COVID-19 has made unprecedented demands on universities, businesses and our communities. For higher education, headlines are filled with doom-laden predictions of the devastating impact the crisis will have. On the other hand, universities have responded with astonishing speed to the new constraints on the work-place, while research and innovation has never played a more crucial role, helping society to not only tackle the immediate challenges that we face, but also to emerge more resilient and more aware of our shared responsibilities.
At Glasgow Caledonian University, staff have been intensively involved in National Health Service and Scottish Government planning in response to the pandemic, lending specialist equipment, big data analysis and expertise in infection prevention and contact tracing. Other staff are helping hospitals and SMEs develop safe systems of work to control infections and provide evidence-based advice on sustaining positive mental health and wellbeing. Physical activity researchers, respiratory experts and psychologists have launched the world’s largest study into whether physical activity can boost COVID-19 immunity. Hundreds of our nursing students signed up to duty on the frontline.
We’ve also highlighted systemic weaknesses in government preparedness, urged authorities to put human rights at the heart of budget-setting, and helped combat tendencies to stigmatise or stereotype specific groups such as the elderly, as well as looking at how the poorest and most vulnerable have been affected.
So, what now for GCU, other universities and society at large? Out of every crisis there comes an opportunity. COVID-19 has highlighted both the challenges and the enormous potential of previously untapped processes for remote working, rapid access to expertise, data, technology and services (locally and internationally). Real investment needs to be made into harnessing these approaches whilst taking into consideration the potential impact on social and mental health as a result of isolation.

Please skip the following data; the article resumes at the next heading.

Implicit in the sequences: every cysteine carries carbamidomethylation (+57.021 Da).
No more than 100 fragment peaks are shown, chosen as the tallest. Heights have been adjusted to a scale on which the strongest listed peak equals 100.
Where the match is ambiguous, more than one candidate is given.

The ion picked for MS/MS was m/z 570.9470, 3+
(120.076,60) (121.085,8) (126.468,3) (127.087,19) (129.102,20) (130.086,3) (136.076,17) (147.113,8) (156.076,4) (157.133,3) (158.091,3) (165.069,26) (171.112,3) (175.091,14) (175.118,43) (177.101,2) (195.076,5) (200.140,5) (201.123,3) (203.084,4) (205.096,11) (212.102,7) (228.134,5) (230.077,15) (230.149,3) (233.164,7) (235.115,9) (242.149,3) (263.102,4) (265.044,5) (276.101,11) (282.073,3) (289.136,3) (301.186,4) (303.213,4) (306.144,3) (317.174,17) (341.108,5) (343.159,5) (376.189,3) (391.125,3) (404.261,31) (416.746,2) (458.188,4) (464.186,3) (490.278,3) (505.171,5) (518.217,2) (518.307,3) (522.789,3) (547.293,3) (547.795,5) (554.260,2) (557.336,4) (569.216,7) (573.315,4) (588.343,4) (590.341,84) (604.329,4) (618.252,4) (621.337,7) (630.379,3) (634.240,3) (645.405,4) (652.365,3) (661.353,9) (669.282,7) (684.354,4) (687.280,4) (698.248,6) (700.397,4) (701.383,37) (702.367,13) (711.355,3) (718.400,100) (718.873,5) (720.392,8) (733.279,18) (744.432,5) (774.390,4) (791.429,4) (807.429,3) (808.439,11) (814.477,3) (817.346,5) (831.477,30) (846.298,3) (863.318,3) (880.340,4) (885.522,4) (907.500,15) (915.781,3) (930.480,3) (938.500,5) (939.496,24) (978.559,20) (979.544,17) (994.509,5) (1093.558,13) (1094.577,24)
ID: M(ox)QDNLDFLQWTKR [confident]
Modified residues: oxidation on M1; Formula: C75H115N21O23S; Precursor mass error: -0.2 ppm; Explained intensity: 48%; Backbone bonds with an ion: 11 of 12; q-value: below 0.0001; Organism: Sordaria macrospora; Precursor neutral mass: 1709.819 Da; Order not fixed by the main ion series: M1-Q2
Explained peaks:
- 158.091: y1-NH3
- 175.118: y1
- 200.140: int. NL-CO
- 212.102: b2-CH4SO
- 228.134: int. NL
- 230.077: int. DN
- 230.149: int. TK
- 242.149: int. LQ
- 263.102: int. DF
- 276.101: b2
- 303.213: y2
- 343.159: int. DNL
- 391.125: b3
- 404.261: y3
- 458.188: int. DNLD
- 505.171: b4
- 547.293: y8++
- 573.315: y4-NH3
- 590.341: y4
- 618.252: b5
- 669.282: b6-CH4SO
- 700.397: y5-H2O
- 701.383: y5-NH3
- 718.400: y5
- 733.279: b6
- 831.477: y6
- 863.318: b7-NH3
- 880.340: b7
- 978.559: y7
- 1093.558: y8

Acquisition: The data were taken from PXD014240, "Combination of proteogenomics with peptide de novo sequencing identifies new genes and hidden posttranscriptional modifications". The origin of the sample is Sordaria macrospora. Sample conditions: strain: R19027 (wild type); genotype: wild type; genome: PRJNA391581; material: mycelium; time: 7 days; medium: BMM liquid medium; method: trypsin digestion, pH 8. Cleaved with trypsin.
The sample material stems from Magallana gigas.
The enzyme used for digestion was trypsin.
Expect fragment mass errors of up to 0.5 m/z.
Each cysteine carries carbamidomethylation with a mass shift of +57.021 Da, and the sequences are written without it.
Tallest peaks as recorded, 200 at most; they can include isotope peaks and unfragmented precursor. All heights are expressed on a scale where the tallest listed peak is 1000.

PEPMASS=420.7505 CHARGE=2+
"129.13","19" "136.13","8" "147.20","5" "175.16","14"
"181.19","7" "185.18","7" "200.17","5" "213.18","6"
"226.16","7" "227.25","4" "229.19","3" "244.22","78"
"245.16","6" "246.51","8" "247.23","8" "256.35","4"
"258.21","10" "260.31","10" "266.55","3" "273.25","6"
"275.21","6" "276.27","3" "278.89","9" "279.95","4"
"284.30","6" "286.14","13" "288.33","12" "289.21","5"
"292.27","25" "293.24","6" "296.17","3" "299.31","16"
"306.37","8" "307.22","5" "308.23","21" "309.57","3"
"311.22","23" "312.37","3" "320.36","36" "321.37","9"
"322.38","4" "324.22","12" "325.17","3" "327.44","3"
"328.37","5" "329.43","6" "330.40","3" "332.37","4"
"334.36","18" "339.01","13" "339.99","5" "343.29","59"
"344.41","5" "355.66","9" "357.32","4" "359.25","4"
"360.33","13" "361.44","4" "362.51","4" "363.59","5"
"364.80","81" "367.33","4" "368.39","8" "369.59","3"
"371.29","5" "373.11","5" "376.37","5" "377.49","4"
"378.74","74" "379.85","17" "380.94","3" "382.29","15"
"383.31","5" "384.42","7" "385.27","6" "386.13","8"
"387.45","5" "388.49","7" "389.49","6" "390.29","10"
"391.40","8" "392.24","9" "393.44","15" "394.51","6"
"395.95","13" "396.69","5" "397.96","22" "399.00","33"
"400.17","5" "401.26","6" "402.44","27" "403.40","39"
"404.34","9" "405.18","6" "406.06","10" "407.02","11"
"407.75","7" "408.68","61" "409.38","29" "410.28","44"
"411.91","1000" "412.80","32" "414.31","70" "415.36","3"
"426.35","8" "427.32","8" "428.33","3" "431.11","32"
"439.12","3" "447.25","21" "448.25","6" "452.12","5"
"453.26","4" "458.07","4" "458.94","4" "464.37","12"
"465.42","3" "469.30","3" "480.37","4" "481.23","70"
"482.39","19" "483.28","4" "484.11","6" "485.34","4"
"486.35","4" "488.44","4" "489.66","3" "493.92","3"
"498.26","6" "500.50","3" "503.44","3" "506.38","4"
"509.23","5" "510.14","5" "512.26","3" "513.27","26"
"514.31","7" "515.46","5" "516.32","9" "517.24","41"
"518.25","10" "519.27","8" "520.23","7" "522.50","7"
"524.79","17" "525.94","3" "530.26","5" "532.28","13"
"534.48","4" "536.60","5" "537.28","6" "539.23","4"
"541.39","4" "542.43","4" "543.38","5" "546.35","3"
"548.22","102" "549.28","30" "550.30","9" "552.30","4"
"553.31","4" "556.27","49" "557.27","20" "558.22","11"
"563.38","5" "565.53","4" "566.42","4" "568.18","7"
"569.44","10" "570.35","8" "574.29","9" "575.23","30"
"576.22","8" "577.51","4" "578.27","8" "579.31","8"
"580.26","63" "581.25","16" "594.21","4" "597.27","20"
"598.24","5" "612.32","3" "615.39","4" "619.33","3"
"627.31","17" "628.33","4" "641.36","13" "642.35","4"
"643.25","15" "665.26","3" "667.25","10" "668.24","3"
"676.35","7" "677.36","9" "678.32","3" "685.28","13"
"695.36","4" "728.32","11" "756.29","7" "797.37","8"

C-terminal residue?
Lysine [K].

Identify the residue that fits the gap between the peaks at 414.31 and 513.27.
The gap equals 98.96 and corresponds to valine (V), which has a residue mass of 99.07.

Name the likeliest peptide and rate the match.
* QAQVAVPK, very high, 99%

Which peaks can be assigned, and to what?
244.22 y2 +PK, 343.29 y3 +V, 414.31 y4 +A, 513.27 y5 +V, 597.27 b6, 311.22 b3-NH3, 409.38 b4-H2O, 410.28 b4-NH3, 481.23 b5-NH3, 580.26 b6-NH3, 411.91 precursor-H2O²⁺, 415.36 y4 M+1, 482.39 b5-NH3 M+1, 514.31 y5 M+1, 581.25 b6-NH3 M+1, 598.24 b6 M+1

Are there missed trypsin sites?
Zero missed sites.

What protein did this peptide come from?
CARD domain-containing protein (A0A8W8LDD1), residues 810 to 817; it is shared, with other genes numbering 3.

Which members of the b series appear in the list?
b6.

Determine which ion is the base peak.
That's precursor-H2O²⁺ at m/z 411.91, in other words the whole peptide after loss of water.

Universities must play a key part of this social revolution and need to be turned inside out. They should be open to all who stand to benefit from our expertise, technologies and resources. We need to take a radical step change in our conceptualisation of the role of higher education within society and how we can contribute to the new economy that will inevitably emerge.
Guided by the Unitied Nation’s 17 Sustainable Development Goals, we need to help our society become more resilient, through crisis prevention, research for public health, innovation for public goals, benefits for citizens as well as for the economy, lowering carbon emissions and investing in workers.
Resources will be severely limited, but, at the same time, we will be putting into place a new set of priorities that respond more directly not only to health and care resilience but also to other inequalities and vulnerabilities that have been laid bare, which are likely to be exacerbated by future challenges such as climate change, water, food and energy shortages and environmental pollution.
We need to create a ‘Living Lab’, where our researchers and research students can co-locate with community groups and innovators so that we can work together to tackle the pressing needs of our society and address global challenges together. Our researchers need to step out of the ‘hallowed halls’ of the campus, and into the communities and districts themselves where the needs are greatest.
Only then can we hope to shape the new economy, based on inclusiveness, resilience and social as well as technological innovation.